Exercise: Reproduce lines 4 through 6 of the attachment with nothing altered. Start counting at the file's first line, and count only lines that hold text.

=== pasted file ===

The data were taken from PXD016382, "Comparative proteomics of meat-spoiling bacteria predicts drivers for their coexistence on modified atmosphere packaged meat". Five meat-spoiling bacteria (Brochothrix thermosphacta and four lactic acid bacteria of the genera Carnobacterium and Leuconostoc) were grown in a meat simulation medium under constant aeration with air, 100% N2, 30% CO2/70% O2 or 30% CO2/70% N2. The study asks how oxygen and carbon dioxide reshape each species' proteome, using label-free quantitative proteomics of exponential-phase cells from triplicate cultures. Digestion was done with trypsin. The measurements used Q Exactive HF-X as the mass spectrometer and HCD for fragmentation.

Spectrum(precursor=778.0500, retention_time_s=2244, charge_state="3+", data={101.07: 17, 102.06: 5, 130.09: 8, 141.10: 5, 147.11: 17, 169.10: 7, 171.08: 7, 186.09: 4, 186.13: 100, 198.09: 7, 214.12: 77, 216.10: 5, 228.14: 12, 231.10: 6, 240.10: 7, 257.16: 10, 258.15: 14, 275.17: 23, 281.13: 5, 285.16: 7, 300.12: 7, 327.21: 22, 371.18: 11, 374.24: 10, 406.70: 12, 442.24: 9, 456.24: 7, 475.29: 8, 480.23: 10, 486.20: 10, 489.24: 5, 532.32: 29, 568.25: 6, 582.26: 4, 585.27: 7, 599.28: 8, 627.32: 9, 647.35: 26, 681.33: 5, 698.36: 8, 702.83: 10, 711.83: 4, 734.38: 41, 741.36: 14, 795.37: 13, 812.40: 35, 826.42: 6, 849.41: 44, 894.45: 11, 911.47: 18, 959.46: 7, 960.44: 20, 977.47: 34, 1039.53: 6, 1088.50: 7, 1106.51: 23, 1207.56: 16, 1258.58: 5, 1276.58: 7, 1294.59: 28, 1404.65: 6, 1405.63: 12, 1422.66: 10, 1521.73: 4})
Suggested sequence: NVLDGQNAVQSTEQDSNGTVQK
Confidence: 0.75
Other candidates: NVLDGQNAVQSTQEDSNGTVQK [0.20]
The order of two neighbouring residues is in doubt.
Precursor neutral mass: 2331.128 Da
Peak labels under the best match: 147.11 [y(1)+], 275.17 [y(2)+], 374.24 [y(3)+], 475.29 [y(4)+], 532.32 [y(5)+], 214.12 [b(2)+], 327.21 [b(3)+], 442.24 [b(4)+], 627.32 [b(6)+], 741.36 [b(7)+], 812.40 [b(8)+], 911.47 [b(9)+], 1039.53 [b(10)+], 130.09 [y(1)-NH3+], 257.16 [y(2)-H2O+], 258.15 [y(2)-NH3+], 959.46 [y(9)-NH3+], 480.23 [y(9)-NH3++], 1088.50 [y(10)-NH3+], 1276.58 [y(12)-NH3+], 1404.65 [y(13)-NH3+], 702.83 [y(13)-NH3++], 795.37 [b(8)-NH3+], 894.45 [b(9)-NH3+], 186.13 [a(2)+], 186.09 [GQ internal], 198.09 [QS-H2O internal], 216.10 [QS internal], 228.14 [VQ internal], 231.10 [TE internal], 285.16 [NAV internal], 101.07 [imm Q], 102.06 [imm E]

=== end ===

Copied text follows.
Confidence: 0.75
Other candidates: NVLDGQNAVQSTQEDSNGTVQK [0.20]
The order of two neighbouring residues is in doubt.